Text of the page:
Will the organizational growth negatively affect company culture? Naturally, in a smaller team with fewer members, people can interact with each other and bond without effortlessly. Office culture is, therefore, easier to foster. However, with expansion, more people will come into the team, and consequently, individuals will begin to lose familiarity with each other the lesser they see one another. This can gradually erode office culture. To handle this, the organization should put in place team bonding practices such tours, meeting rooms and even office competitions. This can prove to be expensive, but these costs will be reimbursed by the greater revenue that a larger, more motivated staff could bring in.
Company Leadership and Management
Lebowitz notes that at the early stages of his company, they actively avoided middle management. At that particular moment, that would have been too much structure, and an extra level of management would have reduced interaction of top executives with regular employees. However, with the expansion, a much larger team has to be taken into consideration, and an extra layer of management is simply necessary. No doubt, it might have the adverse effect of reducing the interaction between top management and ordinary workers and, therefore, lead back to the office culture erosion issue. Moreover, an extra level of management may worsen the cohesion between each and every member of the team as previously taken team decisions now need to flow through stages with fewer and fewer people being involved moving up the hierarchy.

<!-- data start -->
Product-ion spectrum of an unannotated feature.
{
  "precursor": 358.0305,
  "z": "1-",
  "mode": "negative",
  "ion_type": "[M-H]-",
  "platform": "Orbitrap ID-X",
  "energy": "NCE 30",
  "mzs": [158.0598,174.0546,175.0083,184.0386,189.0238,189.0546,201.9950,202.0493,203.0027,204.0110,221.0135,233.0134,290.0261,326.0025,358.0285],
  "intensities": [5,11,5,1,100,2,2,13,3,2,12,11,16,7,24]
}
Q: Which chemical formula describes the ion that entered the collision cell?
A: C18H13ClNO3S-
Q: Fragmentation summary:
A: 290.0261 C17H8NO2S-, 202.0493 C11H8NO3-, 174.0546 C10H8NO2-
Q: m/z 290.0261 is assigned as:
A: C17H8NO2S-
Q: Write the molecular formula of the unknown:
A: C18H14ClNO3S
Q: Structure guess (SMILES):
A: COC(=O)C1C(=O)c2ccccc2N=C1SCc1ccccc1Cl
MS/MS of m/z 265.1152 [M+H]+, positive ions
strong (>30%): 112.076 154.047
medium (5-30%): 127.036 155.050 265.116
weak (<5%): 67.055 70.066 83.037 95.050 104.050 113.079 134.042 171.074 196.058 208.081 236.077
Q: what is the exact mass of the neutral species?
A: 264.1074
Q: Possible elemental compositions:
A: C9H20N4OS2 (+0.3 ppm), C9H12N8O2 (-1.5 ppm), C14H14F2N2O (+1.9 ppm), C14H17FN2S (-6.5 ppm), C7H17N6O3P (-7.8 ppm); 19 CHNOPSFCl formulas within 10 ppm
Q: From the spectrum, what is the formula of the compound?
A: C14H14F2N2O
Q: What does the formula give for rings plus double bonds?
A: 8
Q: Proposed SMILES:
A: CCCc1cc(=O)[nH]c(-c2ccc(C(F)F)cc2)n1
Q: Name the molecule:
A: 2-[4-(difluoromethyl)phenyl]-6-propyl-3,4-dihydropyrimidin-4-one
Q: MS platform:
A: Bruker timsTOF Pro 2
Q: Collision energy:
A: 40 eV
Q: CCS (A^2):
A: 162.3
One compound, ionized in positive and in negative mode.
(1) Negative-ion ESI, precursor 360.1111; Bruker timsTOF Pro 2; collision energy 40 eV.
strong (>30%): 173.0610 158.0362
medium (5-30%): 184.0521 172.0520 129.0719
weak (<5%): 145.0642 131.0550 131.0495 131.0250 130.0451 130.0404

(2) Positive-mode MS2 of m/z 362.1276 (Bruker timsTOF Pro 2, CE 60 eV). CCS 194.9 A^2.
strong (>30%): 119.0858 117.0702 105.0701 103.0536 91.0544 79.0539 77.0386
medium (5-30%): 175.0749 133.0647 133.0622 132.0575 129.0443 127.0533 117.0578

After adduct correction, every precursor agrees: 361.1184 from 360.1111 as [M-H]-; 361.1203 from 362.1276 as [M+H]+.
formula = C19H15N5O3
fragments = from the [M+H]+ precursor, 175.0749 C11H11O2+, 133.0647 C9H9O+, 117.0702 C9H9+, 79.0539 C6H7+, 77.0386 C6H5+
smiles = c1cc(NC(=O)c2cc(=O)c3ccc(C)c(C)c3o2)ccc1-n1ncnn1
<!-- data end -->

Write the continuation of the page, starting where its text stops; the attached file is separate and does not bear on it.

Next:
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A recommendation to help with this would be to encourage the autonomy of the team model already at play at Big Spaceship. Such a step would assist in making each team an active, almost independent entity, that can manage most of its operations with team members reporting to team leaders and, therefore, in a way, preserving the previous model. Projects would be handled entirely by the team with most decisions flowing between team leaders and team members with only very major decisions needing the involvement of the top management. The executives will, however, have to strive to meet with the teams on a regular basis to see what they are working on and check on their progress.